Am I so sane? Probably not. But at least I can still see that gravity causes apples to fall, rain makes things wet, and bullets are harder than breath.

I appear to be the only one left, or at the very least one of just a handful.

No, the end of the world isn’t nigh. But the end of the West is here.

Anyone who thought I was joking or crazy may want to reconsider.  §

I’m not happy to have been right.

And contra those who are saying that:

  • The pandemic is almost over

  • The political upheaval is burning itself out

I am sadly confident, based on data from scientists and from my own eyes, that we are only seeing the beginning.

In the United States of America, the pandemic slowed for a moment but has now returned with fury, and in a far larger number of places, making any further containment that much closer to impossible.

We’re now in worse shape than we were when we locked everything down (I can’t remember by now whether I even posted about it). People say we don’t have the political “will” to lock down again but in fact it’s not a question of will.

There is, in fact, no governing authority with any actual power at the moment. People just don’t realize this because the governing authorities have sensibly refrained from attempting any governance or enforcement at the moment—either of which would reveal complete impotence and the fact that the public is ready, able, and willing to topple them—and would put the final nail in the coffin of the republic.

As it is, they’re hoping against hope that somehow this will all blow over and they can silently start giving orders again, and that when this happens, the public will start to follow them again as if the first half of 2020 never happened.

They won’t. It did.

The west as a civilizational impulse and as a culture is now in full-scale retreat, even as it is also undergoing a full-scale 180-degree reversal in cultural values.

If you doubt this, you may have missed the part where “protestors” (read: revolutionaries) have begun to place eight-foot guillotines outside the homes of wealthy folk like Jeff Bezos. Or where in my own neighborhood, the same have begin to shoot into the windows of passing cars (with bullets, not with cameras), presumably out of sheer rage that the drivers of said cars are driving somewhere unrelated to the revolution rather than—you know—also shooting.

Or the part where cultural elites at major publications like the New York Times have begun to rehabilitate Robespierre, saying that what he did was rather glorious and all for the best in the end, as you’ve got to chop off a few heads if you want to arrive someday at utopia. You don’t believe me, do you? Google it. And count the number of “important” people who repeated this.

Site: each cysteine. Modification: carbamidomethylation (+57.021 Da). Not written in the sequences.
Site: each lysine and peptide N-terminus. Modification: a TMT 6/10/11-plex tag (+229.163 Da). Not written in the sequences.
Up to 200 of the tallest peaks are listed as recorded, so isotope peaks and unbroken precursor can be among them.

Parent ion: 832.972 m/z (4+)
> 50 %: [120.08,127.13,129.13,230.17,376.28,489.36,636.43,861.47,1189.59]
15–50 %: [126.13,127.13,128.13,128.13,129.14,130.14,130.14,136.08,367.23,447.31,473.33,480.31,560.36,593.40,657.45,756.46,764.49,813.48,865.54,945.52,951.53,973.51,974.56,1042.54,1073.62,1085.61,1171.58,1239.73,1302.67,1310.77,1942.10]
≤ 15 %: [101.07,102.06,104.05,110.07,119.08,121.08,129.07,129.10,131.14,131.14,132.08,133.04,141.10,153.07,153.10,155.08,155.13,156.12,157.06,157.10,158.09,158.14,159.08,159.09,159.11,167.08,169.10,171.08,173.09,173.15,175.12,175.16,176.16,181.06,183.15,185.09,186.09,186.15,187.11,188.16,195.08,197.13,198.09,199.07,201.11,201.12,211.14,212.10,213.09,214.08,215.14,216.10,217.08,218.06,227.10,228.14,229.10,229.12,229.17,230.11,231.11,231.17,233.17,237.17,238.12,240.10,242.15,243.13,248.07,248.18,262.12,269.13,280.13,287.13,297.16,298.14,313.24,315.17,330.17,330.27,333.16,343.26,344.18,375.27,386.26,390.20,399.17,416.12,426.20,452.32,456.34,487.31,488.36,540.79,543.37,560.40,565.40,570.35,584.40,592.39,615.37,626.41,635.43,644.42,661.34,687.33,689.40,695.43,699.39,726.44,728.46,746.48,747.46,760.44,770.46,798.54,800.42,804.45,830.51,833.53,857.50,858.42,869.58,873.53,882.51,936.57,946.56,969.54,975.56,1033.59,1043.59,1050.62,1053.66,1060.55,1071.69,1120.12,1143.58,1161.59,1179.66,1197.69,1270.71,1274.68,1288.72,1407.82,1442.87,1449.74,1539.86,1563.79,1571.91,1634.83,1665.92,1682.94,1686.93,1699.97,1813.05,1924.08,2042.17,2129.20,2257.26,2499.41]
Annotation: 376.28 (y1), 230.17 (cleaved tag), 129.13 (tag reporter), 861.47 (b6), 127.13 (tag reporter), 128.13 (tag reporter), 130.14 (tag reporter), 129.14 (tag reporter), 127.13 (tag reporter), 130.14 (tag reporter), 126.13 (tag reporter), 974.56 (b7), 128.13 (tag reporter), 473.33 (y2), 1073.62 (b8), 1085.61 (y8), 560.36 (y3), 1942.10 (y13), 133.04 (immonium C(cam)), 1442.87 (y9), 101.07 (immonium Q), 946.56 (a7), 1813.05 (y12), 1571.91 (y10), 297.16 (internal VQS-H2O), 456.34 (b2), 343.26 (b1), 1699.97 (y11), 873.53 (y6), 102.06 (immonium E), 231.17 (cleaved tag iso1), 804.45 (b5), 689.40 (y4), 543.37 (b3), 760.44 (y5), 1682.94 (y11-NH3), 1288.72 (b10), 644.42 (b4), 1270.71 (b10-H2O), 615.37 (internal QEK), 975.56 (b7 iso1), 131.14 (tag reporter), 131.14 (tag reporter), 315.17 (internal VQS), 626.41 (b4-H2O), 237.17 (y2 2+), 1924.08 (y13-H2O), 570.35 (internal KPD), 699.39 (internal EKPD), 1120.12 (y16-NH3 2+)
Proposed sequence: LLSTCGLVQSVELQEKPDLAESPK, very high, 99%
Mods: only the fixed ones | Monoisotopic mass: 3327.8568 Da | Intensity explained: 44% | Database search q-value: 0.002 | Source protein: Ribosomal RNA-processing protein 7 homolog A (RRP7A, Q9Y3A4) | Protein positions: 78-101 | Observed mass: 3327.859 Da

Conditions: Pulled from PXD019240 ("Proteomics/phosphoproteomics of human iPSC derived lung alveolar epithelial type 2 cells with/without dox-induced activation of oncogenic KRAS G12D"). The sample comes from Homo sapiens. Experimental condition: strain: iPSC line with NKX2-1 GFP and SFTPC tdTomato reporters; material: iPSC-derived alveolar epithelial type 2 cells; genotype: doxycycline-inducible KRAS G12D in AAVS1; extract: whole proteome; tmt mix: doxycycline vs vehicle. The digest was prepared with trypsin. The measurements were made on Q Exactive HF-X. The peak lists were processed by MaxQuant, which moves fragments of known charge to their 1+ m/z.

When I posted that the coming times were to be “unimaginable,” I bet you weren’t thinking that our best and brightest would be embracing the guillotine and saying that we’d all previously got it greviously wrong about the Reign of Terror.

No, as Dave Chapelle recently suggested, the streets are “speaking for themselves,” and as usually is the case when this happens, it is not a virtuous thing.

We have the perfect storm. One pandemic exploding and another on the way (you thought I’d forgotten about the new swine flu epidemic taking hold in China, didn’t you), two generations of individuals who have been raised to believe that to be made to feel “discomfort” is a capital offense, an elite happy to throw in with mayhem and murder of the public because the public gave them Trump and Brexit, an ignorant public that were already at historic levels of financial ruin before the pandemic thrust them into historic levels of unemployment and economic collapse, and a complacent bourgoisie too afraid of falling, in all of this, to the level of the plebes to have any interest in preserving their integrity and refusing to go along with things rather than simply proclaiming “viva la revolución!” and laying down prostrate to literally wash the feet of the new Robespierre forces.

No, we’re going down.

And people will again think me crazy to say that I’m writing every post now as though it’s my last because I legitimaly don’t know what’s going to happen over the coming months—particularly as we head into “election season” (does anybody imagine that this will proceed without bloodshed at this point?) later this fall—and I also have no idea who will remain alive and free after the fact.

This is just the beginning, folks. I’ll repeat myself:

Tomorrow will be beyond imagining.

Ghosts are everywhere around us, but for some reason most people can’t see them.  §